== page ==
The helpline on here is pretty good and worth ringing if you're worried.
I think Shelly gives the absolute dilemma - it's fine to have chemo first IF it works well and does its job. If it doesn't work then it would seem much better to have tumour removed first by surgery. Someone I know had the chemo first which didn't work and ended up having a mastectomy anyway. As the patient you have the final say as to what you want. In "the old days" people always had a mastectomy first then the chemo to mop up any stray cells - perhaps it's gone too far the other way now?
I was dx in Aug 08 with a 4cm tumor, i was told i would have chemo first.
After having tried 3 different types of chemo over 4 months nothing has shrunk my tumor...It is now approx 15cm,the whole of my breast now.....I wish they would of took it out in August but they were sure they could shrink it....
I have inflammatory BC,grade 3 and 3 nodes containing cancer. I am triple negative meaning chemo is my only treatment for this type of cancer,as the chemo has failed my options now is surgery.
I am waiting for a mastectomy date now, should be within the next 10 days,so they tell me. I will also have full node clearance and extensive surgery (skin/muscle taken from my back to help close the wound up) as they will have to take all my breast skin...They cannot guarantee they will get all the cancer out as the tumor is so large...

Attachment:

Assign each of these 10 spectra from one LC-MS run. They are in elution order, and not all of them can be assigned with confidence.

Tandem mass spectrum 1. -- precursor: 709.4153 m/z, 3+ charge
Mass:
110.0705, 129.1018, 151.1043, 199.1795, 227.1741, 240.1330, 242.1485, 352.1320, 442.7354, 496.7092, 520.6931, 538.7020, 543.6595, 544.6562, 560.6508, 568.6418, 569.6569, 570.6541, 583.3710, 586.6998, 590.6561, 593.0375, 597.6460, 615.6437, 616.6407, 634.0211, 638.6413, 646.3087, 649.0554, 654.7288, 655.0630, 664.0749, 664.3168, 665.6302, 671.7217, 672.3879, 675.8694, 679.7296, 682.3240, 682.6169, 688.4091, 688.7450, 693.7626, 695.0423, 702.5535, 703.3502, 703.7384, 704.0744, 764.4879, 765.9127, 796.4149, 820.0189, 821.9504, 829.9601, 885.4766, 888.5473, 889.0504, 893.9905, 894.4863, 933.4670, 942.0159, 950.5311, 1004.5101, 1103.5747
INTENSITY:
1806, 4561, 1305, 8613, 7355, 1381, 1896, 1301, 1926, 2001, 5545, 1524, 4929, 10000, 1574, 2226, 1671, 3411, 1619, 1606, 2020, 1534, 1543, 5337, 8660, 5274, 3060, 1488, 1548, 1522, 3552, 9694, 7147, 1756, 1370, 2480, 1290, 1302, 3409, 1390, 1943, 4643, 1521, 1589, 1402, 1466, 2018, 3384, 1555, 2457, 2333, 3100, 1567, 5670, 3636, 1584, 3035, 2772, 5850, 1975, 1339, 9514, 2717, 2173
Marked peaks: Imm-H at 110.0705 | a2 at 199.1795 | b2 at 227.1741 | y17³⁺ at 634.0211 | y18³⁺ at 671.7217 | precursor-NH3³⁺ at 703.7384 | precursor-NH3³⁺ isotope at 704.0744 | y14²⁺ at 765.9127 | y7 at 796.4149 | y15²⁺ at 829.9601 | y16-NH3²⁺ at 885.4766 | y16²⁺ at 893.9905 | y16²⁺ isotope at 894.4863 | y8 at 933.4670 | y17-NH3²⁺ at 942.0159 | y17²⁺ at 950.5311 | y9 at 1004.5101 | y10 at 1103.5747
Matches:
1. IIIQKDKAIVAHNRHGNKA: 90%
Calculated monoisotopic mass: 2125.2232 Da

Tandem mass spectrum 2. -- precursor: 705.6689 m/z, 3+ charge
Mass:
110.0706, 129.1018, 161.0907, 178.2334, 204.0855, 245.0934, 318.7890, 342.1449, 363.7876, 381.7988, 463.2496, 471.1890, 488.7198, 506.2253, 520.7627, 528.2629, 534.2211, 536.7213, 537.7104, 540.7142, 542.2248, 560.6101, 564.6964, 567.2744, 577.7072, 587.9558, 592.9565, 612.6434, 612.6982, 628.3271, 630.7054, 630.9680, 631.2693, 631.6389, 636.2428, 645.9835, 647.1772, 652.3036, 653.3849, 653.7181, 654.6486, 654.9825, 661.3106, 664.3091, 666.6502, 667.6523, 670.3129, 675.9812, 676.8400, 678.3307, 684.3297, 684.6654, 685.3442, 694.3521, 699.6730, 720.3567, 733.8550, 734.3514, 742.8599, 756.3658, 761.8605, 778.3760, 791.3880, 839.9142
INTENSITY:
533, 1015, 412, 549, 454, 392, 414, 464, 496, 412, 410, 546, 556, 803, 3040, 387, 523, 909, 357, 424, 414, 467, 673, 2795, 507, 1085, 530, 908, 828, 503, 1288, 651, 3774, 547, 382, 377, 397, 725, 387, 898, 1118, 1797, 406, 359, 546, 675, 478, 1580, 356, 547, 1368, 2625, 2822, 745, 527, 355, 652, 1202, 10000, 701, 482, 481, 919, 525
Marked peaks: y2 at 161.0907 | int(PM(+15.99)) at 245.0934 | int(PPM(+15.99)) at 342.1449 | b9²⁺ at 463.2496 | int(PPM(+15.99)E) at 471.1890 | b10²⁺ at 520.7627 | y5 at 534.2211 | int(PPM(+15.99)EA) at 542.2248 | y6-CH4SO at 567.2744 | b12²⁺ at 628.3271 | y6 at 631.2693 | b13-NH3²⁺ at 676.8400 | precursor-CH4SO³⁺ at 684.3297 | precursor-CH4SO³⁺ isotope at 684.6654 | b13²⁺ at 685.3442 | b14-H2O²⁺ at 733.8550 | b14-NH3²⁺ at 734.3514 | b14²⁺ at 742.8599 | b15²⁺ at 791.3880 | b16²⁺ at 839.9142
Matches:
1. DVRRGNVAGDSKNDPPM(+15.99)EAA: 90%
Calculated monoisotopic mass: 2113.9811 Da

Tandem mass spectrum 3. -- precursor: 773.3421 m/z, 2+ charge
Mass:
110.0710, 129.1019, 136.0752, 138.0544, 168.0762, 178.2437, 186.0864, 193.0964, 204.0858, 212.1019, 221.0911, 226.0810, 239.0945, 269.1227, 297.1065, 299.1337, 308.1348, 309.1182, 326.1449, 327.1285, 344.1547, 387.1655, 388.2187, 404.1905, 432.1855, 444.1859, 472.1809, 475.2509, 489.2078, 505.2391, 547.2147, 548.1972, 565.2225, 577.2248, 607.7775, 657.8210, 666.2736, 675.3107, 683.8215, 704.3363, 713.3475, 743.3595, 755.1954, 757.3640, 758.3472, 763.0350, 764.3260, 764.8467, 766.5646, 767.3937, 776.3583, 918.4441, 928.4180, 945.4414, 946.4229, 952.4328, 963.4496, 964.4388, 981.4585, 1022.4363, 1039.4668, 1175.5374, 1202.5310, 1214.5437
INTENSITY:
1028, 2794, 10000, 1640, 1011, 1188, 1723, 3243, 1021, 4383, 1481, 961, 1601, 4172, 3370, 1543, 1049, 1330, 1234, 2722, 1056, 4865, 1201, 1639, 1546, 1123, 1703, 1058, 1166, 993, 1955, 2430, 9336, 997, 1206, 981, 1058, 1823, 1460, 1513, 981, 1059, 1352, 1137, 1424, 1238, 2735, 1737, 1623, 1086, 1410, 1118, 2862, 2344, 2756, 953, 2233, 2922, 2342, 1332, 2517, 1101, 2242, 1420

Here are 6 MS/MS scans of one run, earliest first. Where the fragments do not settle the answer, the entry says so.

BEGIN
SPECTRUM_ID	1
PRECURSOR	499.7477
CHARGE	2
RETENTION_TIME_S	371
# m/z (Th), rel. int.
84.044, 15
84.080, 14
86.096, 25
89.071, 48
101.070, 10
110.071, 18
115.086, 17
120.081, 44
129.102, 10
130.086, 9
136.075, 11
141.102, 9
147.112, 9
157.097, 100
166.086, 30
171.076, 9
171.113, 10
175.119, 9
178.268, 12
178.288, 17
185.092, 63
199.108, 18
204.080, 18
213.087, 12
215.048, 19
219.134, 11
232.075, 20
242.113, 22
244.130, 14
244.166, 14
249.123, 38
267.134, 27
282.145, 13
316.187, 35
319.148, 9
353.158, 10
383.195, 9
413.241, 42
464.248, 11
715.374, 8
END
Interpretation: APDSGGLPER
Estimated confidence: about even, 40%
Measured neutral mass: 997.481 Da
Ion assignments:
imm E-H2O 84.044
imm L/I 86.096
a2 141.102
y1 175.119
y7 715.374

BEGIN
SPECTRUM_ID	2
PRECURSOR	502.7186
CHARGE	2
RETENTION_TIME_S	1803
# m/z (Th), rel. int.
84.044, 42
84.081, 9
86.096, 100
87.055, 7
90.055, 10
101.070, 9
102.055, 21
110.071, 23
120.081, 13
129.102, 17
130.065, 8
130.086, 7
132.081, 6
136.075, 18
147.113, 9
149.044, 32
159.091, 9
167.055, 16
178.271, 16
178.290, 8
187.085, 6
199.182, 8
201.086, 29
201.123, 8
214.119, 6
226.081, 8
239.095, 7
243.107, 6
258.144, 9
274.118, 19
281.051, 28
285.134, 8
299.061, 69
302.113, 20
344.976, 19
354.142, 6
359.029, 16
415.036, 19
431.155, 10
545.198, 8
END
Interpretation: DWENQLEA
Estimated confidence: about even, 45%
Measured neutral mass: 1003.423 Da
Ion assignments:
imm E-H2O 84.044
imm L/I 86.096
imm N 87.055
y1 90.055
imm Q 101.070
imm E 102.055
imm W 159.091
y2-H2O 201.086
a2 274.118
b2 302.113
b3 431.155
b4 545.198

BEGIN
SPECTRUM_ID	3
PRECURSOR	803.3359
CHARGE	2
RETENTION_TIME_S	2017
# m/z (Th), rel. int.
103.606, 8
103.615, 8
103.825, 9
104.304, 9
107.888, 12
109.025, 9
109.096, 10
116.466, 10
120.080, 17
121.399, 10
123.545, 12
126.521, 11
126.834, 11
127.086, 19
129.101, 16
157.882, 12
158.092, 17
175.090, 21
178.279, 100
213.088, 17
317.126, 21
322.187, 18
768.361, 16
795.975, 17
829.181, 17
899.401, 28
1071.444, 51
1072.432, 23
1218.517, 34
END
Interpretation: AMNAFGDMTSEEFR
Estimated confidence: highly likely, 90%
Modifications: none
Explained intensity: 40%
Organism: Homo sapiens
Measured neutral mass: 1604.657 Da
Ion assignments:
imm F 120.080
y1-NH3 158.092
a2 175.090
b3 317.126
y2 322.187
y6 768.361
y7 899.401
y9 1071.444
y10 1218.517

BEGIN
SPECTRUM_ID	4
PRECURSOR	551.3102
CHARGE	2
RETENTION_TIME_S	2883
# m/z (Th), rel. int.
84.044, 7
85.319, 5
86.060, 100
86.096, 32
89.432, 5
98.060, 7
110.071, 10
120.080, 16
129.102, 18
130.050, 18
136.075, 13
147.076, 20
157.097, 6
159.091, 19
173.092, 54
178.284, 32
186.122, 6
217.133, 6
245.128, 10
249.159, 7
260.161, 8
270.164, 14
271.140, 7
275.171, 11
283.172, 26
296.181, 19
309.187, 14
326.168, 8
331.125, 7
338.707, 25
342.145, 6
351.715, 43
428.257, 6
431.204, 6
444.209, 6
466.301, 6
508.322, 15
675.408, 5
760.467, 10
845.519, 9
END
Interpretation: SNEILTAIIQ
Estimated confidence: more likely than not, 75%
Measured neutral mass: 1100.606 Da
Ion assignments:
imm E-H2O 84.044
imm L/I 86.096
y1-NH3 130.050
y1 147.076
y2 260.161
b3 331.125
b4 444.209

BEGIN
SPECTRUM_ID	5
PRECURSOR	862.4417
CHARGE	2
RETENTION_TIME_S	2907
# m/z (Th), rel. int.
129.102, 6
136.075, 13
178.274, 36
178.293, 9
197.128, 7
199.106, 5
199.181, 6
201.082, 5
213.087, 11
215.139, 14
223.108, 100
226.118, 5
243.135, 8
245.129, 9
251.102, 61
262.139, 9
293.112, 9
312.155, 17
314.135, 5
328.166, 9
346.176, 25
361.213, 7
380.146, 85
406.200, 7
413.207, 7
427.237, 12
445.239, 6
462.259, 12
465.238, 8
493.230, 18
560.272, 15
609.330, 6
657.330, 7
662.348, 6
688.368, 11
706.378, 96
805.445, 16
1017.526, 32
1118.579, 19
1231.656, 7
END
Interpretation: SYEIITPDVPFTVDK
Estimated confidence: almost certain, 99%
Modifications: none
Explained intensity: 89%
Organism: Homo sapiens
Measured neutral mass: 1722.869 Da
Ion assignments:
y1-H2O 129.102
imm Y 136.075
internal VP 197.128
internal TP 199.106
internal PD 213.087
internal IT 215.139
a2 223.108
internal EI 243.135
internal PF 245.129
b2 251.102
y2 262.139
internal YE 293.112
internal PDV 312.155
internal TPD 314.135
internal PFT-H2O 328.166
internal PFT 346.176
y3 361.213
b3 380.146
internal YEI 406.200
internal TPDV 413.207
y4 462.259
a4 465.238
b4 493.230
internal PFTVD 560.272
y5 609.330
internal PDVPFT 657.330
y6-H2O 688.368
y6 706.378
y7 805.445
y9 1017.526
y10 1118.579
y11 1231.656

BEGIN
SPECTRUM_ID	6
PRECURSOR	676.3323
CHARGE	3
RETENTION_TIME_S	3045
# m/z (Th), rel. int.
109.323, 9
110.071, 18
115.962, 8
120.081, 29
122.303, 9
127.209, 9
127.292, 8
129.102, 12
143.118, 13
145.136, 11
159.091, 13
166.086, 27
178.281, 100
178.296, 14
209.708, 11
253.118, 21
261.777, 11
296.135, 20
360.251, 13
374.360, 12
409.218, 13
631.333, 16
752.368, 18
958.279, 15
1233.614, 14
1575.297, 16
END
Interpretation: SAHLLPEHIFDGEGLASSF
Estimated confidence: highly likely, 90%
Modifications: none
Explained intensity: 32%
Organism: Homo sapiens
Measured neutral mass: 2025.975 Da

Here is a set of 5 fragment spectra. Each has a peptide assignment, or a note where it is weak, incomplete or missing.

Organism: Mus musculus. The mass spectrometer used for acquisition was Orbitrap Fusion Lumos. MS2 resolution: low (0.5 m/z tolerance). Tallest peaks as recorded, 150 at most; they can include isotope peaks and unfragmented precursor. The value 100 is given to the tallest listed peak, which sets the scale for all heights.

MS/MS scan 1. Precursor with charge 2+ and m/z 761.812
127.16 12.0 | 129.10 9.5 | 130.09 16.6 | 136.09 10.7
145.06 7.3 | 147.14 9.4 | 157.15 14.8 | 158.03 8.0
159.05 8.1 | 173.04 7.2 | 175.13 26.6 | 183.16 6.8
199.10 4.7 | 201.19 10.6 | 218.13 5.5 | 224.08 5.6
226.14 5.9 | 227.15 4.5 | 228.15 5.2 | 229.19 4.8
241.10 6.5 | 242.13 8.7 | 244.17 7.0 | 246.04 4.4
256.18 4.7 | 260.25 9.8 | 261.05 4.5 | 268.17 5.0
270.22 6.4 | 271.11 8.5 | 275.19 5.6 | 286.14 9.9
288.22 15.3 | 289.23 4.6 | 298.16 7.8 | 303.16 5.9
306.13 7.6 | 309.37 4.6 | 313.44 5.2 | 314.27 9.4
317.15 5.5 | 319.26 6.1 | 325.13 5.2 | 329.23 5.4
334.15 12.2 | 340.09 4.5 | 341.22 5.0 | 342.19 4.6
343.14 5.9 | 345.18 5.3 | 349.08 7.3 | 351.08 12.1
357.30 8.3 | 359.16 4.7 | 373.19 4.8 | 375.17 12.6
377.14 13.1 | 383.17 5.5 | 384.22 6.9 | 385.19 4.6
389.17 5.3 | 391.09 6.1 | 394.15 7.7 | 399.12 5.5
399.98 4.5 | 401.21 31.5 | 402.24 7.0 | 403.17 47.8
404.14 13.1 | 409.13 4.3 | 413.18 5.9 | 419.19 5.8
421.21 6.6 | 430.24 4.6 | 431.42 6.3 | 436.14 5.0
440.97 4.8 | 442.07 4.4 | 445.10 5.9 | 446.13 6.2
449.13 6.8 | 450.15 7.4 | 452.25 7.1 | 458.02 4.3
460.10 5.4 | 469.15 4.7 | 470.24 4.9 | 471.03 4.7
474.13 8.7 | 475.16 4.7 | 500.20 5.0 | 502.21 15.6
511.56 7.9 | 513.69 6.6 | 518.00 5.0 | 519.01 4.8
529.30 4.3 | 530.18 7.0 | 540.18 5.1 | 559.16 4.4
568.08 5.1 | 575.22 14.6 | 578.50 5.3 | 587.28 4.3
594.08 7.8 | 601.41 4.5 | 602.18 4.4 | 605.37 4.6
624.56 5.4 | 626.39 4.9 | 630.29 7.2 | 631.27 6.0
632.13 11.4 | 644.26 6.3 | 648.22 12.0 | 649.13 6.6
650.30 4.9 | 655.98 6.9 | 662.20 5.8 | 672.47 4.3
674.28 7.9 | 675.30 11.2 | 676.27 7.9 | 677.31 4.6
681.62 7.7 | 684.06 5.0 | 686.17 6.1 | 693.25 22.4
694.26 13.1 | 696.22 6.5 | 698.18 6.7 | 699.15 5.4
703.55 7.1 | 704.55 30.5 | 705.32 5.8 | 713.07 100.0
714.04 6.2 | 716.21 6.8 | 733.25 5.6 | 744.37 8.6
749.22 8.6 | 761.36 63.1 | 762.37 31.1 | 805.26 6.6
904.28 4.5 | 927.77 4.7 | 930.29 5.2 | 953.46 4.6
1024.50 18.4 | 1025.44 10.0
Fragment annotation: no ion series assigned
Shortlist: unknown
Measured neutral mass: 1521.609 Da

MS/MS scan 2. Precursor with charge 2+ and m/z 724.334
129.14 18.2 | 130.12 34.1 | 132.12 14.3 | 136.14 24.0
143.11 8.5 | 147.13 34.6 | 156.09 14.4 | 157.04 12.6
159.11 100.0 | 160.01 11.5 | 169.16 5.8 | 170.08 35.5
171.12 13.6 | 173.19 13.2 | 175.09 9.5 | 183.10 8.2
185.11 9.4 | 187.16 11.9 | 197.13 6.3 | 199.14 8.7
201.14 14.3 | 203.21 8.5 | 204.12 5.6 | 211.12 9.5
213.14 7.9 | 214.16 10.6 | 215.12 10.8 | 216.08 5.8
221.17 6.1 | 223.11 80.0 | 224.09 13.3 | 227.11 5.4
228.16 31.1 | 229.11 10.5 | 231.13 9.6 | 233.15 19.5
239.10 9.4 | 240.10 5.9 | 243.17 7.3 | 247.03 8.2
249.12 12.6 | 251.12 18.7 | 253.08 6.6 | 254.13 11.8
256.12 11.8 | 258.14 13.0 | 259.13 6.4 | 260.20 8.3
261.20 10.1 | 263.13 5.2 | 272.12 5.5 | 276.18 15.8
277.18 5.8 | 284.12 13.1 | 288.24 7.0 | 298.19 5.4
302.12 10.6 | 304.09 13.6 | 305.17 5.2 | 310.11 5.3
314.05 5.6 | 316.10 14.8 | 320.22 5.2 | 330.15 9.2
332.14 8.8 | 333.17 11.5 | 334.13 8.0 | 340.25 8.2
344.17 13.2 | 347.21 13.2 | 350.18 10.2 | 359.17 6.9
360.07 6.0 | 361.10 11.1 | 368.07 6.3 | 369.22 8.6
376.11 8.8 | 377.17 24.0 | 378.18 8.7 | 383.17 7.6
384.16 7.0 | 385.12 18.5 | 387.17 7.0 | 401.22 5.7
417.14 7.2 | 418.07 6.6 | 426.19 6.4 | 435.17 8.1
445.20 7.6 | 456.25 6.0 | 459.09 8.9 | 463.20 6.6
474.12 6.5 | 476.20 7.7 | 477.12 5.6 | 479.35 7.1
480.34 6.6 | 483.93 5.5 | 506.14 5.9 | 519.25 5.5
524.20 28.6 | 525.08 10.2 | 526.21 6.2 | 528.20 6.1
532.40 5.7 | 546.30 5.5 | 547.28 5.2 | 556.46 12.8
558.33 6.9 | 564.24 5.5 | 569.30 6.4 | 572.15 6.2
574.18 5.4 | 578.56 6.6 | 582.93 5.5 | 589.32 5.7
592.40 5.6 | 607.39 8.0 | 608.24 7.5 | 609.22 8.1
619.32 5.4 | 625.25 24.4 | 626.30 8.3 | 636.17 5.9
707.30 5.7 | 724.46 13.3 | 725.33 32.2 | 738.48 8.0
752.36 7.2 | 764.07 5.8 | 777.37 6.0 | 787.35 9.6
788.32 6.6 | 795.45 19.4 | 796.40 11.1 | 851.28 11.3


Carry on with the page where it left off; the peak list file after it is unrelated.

If i knew now that chemo was going to fail i would of pushed for a mastectomy sooner,we just have to trust the medical profession to take good care of us........../
Thinking of you all, good luck to you all too
I'll give a different experience, just for contrast. I was diagnosed on 17th Dec with a 3cm tumour and went in for lumpectomy and node clearance on 22nd Dec. My own point of view was that I'd rather have the horrid thing removed first if possible rather than leave it there while chemo did its work. The results of my op were that the lump (which was slightly bigger than they thought at 35mm) was removed with clear margins and my nodes were clear. I now go into chemo in the next few weeks in the knowledge (touch wood!) that the cancer has gone and that this is just a mopping up exercise against any cells that may have gone astray.
On the other hand my sis in law had extremely successful chemo first to shrink a large tumour - it worked so well that hers also was undetectable on mammogram by the end and the surgeon had to use a bit of guesswork and the original mammo pics to know where to do the lumpectomy. Luckily he was a good shot and got the last few cells that were lurking, but my hospital has apparently now changed its policy and tattoos the extremities of tumours onto women before chemo starts so that its location can be determined at the end if chemo works well.
I really wouldn't like to suggest anybody make decisions one way or the other, it's a really personal thing. I asked my surgeon what he would do if I was his wife and was guided by that response.
I am 29 and was only diagnosed last week and have been given the option of a full mx or starting chemo first. Im worried that if I start chemo first then the tumour could be non-responsive and end up spreading did anyone else worry about this? I have been booked in for a full mx on 28 jan if i decide against chemo first but I want t o be as clued up as possible. Did any one find that the tumour didnt shrink by having chemo first? My dr has said that if i try this first and the tunour does shrink then i could have a lumpectomy rather then a mx unless the tumour shrinks but leaves random strands of cancer behind. Im terrified. I have 2 children under 4 and need to @get this right@ for them if this makes any sense
Hi Wiggy 99,